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Peter Evans Thrills at the Loft

Four improvisers explored new sonic territory on Dec. 7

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    NEWSLETTERS

    Brian Ross
    Kjell Nordeson, Mark Dresser, Steve Schick and Peter Evans (pictured, from left to right) improvised a thrilling show at the Loft.

    New York trumpet virtuoso Peter Evans dropped into town this week and was able to assemble a dynamic group composed of bassist Mark Dresser, drummer and vibraphonist Kjell Nordeson and percussionist Steve Schick for an inspiring, all-improvised set at UC San Diego's the Loft on Dec. 7.

    Evans began pushing tiny whimpers out of a piccolo trumpet, offset by Dresser's creaky overtones and the click-clack sonata of the twin drummers. The trumpeter turned up the heat with an increasingly violent series of rhythmic sputtering synched to the roiling barrage of Nordeson and Schick on a jagged metric grid. Dresser surfaced with bow as drumstick, striking the strings in concert with Schick's guira scrapes against his huge concert bass drum.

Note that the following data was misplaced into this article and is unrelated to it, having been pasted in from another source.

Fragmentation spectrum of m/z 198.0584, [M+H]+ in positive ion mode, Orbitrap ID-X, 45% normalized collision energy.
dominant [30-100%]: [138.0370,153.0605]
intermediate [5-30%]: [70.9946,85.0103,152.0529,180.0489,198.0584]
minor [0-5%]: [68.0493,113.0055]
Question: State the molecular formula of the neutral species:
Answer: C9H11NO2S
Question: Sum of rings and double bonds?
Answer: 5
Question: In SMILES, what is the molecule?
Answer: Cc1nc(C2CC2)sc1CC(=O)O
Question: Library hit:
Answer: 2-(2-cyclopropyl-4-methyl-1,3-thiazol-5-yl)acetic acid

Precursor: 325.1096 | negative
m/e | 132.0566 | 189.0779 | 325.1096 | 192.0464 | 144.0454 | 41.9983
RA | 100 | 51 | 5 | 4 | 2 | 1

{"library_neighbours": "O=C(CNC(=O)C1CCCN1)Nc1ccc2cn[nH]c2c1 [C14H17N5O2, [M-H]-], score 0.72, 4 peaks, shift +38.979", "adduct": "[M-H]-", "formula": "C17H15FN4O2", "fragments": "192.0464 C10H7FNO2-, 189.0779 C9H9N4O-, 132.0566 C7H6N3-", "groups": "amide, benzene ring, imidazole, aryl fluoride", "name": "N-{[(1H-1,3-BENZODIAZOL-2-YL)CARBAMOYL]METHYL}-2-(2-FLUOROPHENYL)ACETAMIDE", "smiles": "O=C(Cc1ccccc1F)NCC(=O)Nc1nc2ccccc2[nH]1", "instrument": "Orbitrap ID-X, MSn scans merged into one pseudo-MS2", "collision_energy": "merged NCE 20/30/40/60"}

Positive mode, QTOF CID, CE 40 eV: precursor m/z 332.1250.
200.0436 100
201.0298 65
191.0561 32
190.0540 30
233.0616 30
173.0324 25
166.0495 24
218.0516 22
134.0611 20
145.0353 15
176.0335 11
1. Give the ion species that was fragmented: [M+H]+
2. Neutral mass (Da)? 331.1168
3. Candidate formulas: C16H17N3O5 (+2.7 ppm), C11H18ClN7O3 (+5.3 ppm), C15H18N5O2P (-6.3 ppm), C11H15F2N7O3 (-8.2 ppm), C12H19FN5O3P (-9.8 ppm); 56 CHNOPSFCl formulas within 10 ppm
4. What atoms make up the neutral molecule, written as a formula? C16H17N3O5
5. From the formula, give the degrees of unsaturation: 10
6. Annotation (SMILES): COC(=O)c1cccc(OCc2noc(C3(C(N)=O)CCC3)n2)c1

Schick is an internationally famous contemporary-classical percussionist, and it was fascinating to hear him navigate the twisting currents of free improvising -- but like all free improvisations, success is contingent on the ability to listen and respond in the moment, and all four of these cats were on equal footing in those terms. Nordeson, Schick and Dresser consistently upped the ante with dynamics that rose and fell like the trunk of a barrel-chested smoker for Evans, who responded on the Bb trumpet with blistering velocity, multiphonics and circular breathing.

    Dresser's independent two-handed tapping defied all tonal expectations for the bass, and when Nordeson switched to vibraphone, a new melodic component emerged, sounding roughly like Milt Jackson on amphetamines. In a moment of pointed silence, Schick rubbed both palms in circular motion across the bass-drum head, with the visual effect of a man smoothing a table cloth and the sonic effect of fine sandpaper on wood.

    There was the constant free-market bartering of ideas that nurtured and inspired wild moments of timbre manipulation, like when Evans buried the microphone into the bell of his trumpet and proceeded to dazzle with a looped-percussion sound produced by rapid flutter-tonguing. Similar close-miking strategies elicited a tortuous whining grind that sounded like Minnie Mouse with her tail caught in the garbage disposal. All in all, this four-way exchange made for one of 2014's most thrilling concerts.

     Robert Bush is a freelance jazz writer who has been exploring the San Diego improvised music scene for more than 30 years.